The most important piece of furniture in your nursery, the crib can also be the hardest to choose. Although you may not even have one baby yet, it’s smart to look a few years down the road to help you decide what kind of crib you’ll want. Many become toddler beds with a removable side rail, some become a double-bed headboard (not so useful if you’re working with a small space and will wind up putting your child in a twin-sized bed), and some are not convertible at all. Consider how many children you want, and how many years they’ll be spaced apart (assuming things go as planned), to make the most practical choice for you. We chose the Sparrow Crib from Oeuf for our house and my parents generously purchased a Jenny Lind-style crib from Amazon (under $200) for their house. Jenny Lind cribs look like the one below and come in a variety of finishes and colors.

This is our crib (in Nolan’s room!)

Our crib converts to a toddler bed like this:

Changing Table – BELIEVE ME, YOU DON’T NEED IT

A changing table is nice for having open storage, but if your kid is anything like mine, the table loses its diaper-changing function when the baby is seven or eight months old. Nolan squirmed, rolled, sat up and climbed so much that we had to start doing all diaper changes on the floor. Instead, buy the changing pad and three (yes, three) inexpensive covers and attach the pad to the top of a sizeable dresser.

Dresser – BUY IT (used)

Dressers are expensive! Like, whoa, what the what, expensive. Go to a thrift store or garage sale and buy a high-quality wooden dresser that has seen better days and paint it. Or if you’re me, balk at exposing your fetus to paint fumes and ask your mom to paint it. Look for drawers that are made of solid wood and not fiberboard since it tends to sag and break over time like everything in my bedroom from Ikea. Painted furniture looks so lovely in a baby’s room. This is Nolan’s dresser that my mom painted. I bought new hardware online.  It’s cute but too small:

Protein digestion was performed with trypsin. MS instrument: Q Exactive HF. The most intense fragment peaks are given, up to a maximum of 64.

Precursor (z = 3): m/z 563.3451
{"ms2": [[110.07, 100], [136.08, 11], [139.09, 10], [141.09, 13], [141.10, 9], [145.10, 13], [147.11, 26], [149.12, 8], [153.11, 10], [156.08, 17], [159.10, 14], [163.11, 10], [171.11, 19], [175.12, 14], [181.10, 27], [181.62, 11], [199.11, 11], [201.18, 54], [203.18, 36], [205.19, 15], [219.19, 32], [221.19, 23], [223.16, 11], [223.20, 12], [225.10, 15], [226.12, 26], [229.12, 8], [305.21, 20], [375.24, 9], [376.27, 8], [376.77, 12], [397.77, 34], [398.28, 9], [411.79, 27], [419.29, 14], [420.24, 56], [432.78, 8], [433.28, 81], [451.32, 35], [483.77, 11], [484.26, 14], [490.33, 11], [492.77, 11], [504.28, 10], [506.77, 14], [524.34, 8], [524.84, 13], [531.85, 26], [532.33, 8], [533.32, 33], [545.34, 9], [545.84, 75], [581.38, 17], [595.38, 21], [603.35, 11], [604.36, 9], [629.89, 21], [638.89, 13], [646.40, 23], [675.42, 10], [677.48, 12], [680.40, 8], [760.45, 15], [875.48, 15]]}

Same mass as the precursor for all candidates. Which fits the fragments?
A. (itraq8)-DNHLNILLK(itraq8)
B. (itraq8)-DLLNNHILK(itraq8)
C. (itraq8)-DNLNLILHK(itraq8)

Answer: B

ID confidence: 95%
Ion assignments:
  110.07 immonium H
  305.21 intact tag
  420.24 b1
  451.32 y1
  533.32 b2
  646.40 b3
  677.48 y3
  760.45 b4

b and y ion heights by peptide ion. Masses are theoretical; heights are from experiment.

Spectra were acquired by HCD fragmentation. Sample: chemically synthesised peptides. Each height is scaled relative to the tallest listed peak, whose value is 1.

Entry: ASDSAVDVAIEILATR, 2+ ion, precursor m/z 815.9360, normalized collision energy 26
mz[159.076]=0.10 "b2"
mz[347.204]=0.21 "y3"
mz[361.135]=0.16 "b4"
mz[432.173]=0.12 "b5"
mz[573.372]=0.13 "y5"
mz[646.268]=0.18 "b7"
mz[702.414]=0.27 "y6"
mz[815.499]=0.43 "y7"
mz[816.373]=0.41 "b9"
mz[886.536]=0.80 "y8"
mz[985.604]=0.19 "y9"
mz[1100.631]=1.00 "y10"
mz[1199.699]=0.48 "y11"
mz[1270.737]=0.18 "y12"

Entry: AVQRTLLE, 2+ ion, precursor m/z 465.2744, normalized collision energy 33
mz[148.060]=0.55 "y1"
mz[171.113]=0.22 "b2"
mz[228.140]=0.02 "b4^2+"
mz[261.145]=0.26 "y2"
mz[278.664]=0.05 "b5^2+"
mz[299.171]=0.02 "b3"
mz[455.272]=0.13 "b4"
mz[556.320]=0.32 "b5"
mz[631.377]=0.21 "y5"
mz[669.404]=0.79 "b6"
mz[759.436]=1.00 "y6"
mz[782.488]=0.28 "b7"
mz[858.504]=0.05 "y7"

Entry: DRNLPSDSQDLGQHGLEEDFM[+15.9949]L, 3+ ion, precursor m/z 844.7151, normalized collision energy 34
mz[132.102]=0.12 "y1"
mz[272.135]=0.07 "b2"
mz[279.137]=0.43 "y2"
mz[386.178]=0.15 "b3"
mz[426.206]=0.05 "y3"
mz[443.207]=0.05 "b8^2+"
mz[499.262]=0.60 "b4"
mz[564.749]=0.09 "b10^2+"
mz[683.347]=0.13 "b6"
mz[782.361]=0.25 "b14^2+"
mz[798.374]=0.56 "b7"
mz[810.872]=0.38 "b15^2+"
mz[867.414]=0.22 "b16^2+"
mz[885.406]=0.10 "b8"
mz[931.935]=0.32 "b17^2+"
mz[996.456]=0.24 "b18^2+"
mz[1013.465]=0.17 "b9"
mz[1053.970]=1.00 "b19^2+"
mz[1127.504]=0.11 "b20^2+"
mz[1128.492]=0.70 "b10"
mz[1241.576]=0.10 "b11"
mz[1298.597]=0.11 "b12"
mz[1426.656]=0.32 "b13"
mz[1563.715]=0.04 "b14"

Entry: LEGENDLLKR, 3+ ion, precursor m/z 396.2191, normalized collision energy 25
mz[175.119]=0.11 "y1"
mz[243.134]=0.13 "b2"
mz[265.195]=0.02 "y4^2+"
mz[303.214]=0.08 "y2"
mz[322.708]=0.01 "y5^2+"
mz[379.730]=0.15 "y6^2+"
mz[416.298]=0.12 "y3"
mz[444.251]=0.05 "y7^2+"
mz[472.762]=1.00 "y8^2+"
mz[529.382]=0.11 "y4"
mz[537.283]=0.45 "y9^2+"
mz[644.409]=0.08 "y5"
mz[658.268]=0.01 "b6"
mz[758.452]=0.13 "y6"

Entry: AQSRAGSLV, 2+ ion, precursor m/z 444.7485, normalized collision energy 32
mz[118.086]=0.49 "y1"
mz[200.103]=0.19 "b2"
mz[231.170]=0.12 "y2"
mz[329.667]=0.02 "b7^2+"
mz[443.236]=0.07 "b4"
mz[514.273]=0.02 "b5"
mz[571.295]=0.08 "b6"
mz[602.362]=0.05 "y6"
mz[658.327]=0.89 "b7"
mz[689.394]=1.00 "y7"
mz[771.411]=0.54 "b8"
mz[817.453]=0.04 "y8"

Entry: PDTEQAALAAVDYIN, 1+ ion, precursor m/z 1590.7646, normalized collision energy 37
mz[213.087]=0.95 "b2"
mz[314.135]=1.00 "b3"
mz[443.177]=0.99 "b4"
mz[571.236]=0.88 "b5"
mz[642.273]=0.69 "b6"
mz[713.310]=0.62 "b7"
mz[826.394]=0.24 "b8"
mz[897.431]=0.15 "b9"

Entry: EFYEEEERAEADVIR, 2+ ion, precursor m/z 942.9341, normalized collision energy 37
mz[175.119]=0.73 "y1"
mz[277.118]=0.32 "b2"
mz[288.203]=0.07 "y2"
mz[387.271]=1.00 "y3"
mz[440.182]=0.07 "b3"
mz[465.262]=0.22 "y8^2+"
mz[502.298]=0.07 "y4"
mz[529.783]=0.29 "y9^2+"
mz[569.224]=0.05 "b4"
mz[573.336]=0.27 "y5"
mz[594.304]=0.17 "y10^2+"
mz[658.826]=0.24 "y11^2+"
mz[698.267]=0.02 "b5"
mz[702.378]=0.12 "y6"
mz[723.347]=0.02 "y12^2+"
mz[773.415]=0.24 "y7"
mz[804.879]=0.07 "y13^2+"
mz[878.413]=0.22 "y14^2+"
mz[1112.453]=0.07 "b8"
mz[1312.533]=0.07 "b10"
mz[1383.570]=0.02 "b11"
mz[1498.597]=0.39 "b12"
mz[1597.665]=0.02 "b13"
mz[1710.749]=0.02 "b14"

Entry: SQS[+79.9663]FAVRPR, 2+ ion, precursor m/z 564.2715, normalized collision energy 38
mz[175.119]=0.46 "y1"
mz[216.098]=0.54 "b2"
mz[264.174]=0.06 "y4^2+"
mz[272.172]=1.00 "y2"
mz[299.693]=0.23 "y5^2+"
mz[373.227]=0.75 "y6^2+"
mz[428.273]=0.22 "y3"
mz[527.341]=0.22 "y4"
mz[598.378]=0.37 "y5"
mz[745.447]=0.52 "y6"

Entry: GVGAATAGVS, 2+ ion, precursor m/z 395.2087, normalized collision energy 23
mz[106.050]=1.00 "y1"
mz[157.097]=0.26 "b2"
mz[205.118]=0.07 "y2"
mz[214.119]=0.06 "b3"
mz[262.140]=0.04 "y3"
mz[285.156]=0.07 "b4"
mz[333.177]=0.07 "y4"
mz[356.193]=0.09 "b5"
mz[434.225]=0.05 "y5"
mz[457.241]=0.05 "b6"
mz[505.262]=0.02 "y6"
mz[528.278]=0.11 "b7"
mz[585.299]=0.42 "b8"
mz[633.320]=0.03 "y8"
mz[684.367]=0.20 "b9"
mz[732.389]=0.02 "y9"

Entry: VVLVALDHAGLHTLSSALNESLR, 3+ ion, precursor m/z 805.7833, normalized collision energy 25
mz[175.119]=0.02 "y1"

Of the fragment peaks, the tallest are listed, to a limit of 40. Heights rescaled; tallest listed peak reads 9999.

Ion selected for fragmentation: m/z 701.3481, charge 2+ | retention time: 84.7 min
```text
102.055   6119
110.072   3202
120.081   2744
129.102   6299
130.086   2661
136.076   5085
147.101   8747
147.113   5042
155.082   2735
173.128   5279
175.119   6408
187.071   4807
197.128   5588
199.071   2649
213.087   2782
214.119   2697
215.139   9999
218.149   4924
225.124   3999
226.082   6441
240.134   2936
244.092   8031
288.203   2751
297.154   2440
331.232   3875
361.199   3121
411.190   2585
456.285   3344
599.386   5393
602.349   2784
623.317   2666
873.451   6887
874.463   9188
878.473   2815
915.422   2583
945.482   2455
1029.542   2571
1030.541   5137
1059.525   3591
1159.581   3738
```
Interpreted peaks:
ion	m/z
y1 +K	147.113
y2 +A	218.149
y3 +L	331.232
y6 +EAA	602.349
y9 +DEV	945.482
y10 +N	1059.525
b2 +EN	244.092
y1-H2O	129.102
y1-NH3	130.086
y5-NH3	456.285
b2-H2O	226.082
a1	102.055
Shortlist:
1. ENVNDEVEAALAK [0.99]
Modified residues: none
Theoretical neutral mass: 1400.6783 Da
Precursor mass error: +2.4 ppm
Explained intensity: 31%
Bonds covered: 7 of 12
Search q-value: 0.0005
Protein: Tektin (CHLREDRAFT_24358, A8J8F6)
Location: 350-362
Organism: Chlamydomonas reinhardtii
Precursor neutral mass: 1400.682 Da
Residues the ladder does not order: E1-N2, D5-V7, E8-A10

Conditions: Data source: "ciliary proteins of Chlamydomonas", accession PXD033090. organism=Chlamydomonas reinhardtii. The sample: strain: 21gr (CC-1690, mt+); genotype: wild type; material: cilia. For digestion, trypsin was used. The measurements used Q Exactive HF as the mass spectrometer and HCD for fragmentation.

Here are some additional ideas for painted dressers:

Bookshelves/Bookcase – BUY IT

Like the dresser, you can buy used shelves and paint them, but there are more affordable options out there if you want new ones. Even though I have sworn off buying furniture from Ikea since my bedroom looks like an Ikea graveyard, I would make an exception for the Expedit shelves for a kid’s room. They kind of look like crap in the store just sitting there empty, but they can be dressed up with baskets and other niceties.

Bassinet – BORROW IT

I loved having a bassinet in our bedroom for Nolan’s first few months. Newborns are heavy sleepers but wake up often for feedings and having a bassinet bedside made for a much easier night. We borrowed one from my sister-in-law and kept the one that came with our stroller in the living room. Depending on your baby’s size, you’ll likely use a bassinet for no longer than four or five months. Since it will be stowed away in your room, don’t get hung up on what it looks like or if it’s your style, etc. Definitely buy a few bassinet sheets for the inevitable middle of the night, “He peed through the diaper!” moments. Those are great.

Glider/Rocker – BUY IT if you want a few kids or think you’ll keep it in your bedroom when your kids are older, otherwise, BORROW IT.

I’m probably not the person to speak to about gliders because I chose the Luca Glider, which is the same one as Rachel Zoe. To be fair, I had it first.  It was (another) generous gift from my parents and I love it and I’m not going to apologize for it. So there. Oh, and I got the matching ottoman. You can certainly find less expensive options at the major baby places. This is the chair in Nolan’s room, next to the changing table I wish I never bought:

Moms and moms-to-be, what nursery furniture do you love/recommend? Where did you find inspiration when creating your nurseries?

Stay tuned for Baby Gear Part II – Nursing/Feeding